Reckless driving charges are serious criminal charges in Florida. It is one of the worst traffic offenses a person can be charged with after a DUI. A person with a reckless driving conviction stands to face immediate penalties and long-term consequences that can impact his daily life. Reckless driving is not the same as careless driving, which is a lesser, civil traffic offense. If you face a reckless driving charge, discuss it with a traffic attorney in West Palm Beach as soon as possible; you may have a limited window in which to fight the charge and avoid penalties.
Understanding Reckless Driving in Florida
The state of Florida defines one who is guilty of reckless driving in Section 316.192 of the Florida Statutes as “any person who drives a vehicle in willful or wanton disregard for the safety of persons or property.” Under the statute, fleeing a law enforcement officer is also grounds for a per se reckless driving charge.
A conviction for reckless driving can lead to severe penalties and add points to your driver’s license. You might be able to avoid the worst consequences if you act quickly to resolve your charge with the help of a criminal and traffic lawyer.
Proving Reckless Driving in Court
In order to bring forth reckless driving charges, prosecutors must meet the following elements:
- The defendant must have driven the motor vehicle
- The defendant must have driven the motor vehicle with willful or wanton disregard for the safety of others or property.
In this sense, the term “willful” means with intent. It can reasonably be assumed that the driver knew his or her actions could have caused serious bodily injury or property damage. “Wanton” describes the act of driving with a conscious and intentional indifference to the consequences along with the knowledge that damage was likely to occur.
Oftentimes, reckless driving is confused with careless driving or negligence; however, mere carelessness or negligence is not enough to constitute a reckless driving charge in Florida. The accused’s behavior must be intentional and his actions executed with awareness and indifference to likely consequences. This elevates the criminal status of a reckless driving charge, as intent must be proved. For this reason, it is difficult for the prosecution to prove reckless driving occurred.
Speeding by itself does not meet the two elements that must be proved to convict a person for reckless driving. This is true even in a hypothetical scenario in which a driver passes through a 30 MPH zone at 60 MPH. It must be coupled with other factors that show a willful or wanton disregard for the safety of others.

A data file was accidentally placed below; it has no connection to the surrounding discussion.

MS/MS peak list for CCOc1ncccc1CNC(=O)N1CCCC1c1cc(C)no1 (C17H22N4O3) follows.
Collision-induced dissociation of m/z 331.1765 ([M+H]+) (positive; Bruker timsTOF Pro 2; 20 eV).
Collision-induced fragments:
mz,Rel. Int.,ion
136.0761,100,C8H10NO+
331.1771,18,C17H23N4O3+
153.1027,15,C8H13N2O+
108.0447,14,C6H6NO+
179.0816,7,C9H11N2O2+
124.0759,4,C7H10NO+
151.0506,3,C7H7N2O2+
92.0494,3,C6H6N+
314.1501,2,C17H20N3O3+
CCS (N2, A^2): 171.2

Reckless Driving Penalties
First Offense Reckless Driving
A first offense reckless driving charge is a second-degree misdemeanor when no bodily injury or property damage occurred.
- Up to 90 days in jail or up to 6 months of probation and
- A fine of up to $500
Reckless Driving with Previous Conviction
This is also a second-degree misdemeanor, but the penalties one could face include:
- A maximum of six months in jail
- A fine of up to $1,000
Any time that reckless driving results in bodily harm or property damage, penalties escalate. Reckless driving with property damage and non-serious bodily injury escalates to a first-degree misdemeanor, with penalties of:
- Up to a year in jail or twelve months of probation
- Fines of up to $1,000
Reckless Driving Which Results in Bodily Injury
Reckless driving that results in serious bodily injury becomes a third-degree felony charge with penalties of:
- Up to 5 years in prison or 5 years of probation
- A maximum fine of $5,000
In Florida, careless driving is a civil traffic offense that does not incur criminal penalties. A police officer might issue a traffic citation for careless driving, but you do not face the risk of accruing criminal charges, which can be detected by a background check. Careless driving is a moving violation that can lead to points on your license, higher insurance rates, and a fine. Often, police issue tickets for careless driving when they cannot pinpoint another violation that caused a traffic accident.
Contact Brian Gabriel for Comprehensive Traffic Defense
Under certain circumstances, a DUI can be reduced to a charge of reckless driving or a “wet reckless” charge. If you have been arrested for DUI or reckless driving in Florida, speak to an experienced criminal defense attorney. With over 30 years of trial law experience, Brian Gabriel serves as Palm Beach County’s top defense attorney for serious traffic offenses. Call 561-622-5575 for a free consultation.